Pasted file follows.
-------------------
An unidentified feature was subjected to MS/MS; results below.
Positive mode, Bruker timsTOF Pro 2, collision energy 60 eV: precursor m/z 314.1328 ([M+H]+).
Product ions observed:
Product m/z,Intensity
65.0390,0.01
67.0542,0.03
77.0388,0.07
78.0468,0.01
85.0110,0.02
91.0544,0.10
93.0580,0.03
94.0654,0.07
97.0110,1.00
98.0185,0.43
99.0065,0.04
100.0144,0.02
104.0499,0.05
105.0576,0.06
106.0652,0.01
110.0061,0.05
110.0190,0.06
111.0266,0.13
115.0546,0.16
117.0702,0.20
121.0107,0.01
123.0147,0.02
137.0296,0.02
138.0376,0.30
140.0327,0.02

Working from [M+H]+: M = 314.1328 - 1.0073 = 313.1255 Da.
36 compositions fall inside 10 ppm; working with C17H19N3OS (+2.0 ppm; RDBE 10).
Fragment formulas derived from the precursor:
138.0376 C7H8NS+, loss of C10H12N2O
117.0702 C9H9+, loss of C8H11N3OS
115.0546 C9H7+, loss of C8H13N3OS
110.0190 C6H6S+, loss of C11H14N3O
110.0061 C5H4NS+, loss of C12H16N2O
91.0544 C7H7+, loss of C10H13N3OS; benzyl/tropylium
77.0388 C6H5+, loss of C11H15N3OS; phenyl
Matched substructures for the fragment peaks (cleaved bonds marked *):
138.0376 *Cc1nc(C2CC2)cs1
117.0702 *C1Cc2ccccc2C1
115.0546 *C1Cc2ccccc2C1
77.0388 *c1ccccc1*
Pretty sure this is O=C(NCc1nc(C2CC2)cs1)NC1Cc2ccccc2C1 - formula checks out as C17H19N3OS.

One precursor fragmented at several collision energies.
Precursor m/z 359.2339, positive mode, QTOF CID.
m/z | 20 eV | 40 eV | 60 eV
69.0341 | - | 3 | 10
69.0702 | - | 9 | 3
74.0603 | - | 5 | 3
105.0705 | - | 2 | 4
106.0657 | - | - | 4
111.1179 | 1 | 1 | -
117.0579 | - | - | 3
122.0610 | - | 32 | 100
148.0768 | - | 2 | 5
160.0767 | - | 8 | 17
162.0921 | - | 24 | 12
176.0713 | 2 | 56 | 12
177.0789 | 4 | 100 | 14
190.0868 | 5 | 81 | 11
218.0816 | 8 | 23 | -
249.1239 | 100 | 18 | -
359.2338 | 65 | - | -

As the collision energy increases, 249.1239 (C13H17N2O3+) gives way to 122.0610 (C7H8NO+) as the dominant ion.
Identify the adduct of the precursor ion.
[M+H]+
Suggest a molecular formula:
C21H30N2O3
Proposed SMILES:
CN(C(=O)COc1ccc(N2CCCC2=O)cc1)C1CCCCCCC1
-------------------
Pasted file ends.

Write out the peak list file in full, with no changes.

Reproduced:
An unidentified feature was subjected to MS/MS; results below.
Positive mode, Bruker timsTOF Pro 2, collision energy 60 eV: precursor m/z 314.1328 ([M+H]+).
Product ions observed:
Product m/z,Intensity
65.0390,0.01
67.0542,0.03
77.0388,0.07
78.0468,0.01
85.0110,0.02
91.0544,0.10
93.0580,0.03
94.0654,0.07
97.0110,1.00
98.0185,0.43
99.0065,0.04
100.0144,0.02
104.0499,0.05
105.0576,0.06
106.0652,0.01
110.0061,0.05
110.0190,0.06
111.0266,0.13
115.0546,0.16
117.0702,0.20
121.0107,0.01
123.0147,0.02
137.0296,0.02
138.0376,0.30
140.0327,0.02

Working from [M+H]+: M = 314.1328 - 1.0073 = 313.1255 Da.
36 compositions fall inside 10 ppm; working with C17H19N3OS (+2.0 ppm; RDBE 10).
Fragment formulas derived from the precursor:
138.0376 C7H8NS+, loss of C10H12N2O
117.0702 C9H9+, loss of C8H11N3OS
115.0546 C9H7+, loss of C8H13N3OS
110.0190 C6H6S+, loss of C11H14N3O
110.0061 C5H4NS+, loss of C12H16N2O
91.0544 C7H7+, loss of C10H13N3OS; benzyl/tropylium
77.0388 C6H5+, loss of C11H15N3OS; phenyl
Matched substructures for the fragment peaks (cleaved bonds marked *):
138.0376 *Cc1nc(C2CC2)cs1
117.0702 *C1Cc2ccccc2C1
115.0546 *C1Cc2ccccc2C1
77.0388 *c1ccccc1*
Pretty sure this is O=C(NCc1nc(C2CC2)cs1)NC1Cc2ccccc2C1 - formula checks out as C17H19N3OS.

One precursor fragmented at several collision energies.
Precursor m/z 359.2339, positive mode, QTOF CID.
m/z | 20 eV | 40 eV | 60 eV
69.0341 | - | 3 | 10
69.0702 | - | 9 | 3
74.0603 | - | 5 | 3
105.0705 | - | 2 | 4
106.0657 | - | - | 4
111.1179 | 1 | 1 | -
117.0579 | - | - | 3
122.0610 | - | 32 | 100
148.0768 | - | 2 | 5
160.0767 | - | 8 | 17
162.0921 | - | 24 | 12
176.0713 | 2 | 56 | 12
177.0789 | 4 | 100 | 14
190.0868 | 5 | 81 | 11
218.0816 | 8 | 23 | -
249.1239 | 100 | 18 | -
359.2338 | 65 | - | -

As the collision energy increases, 249.1239 (C13H17N2O3+) gives way to 122.0610 (C7H8NO+) as the dominant ion.
Identify the adduct of the precursor ion.
[M+H]+
Suggest a molecular formula:
C21H30N2O3
Proposed SMILES:
CN(C(=O)COc1ccc(N2CCCC2=O)cc1)C1CCCCCCC1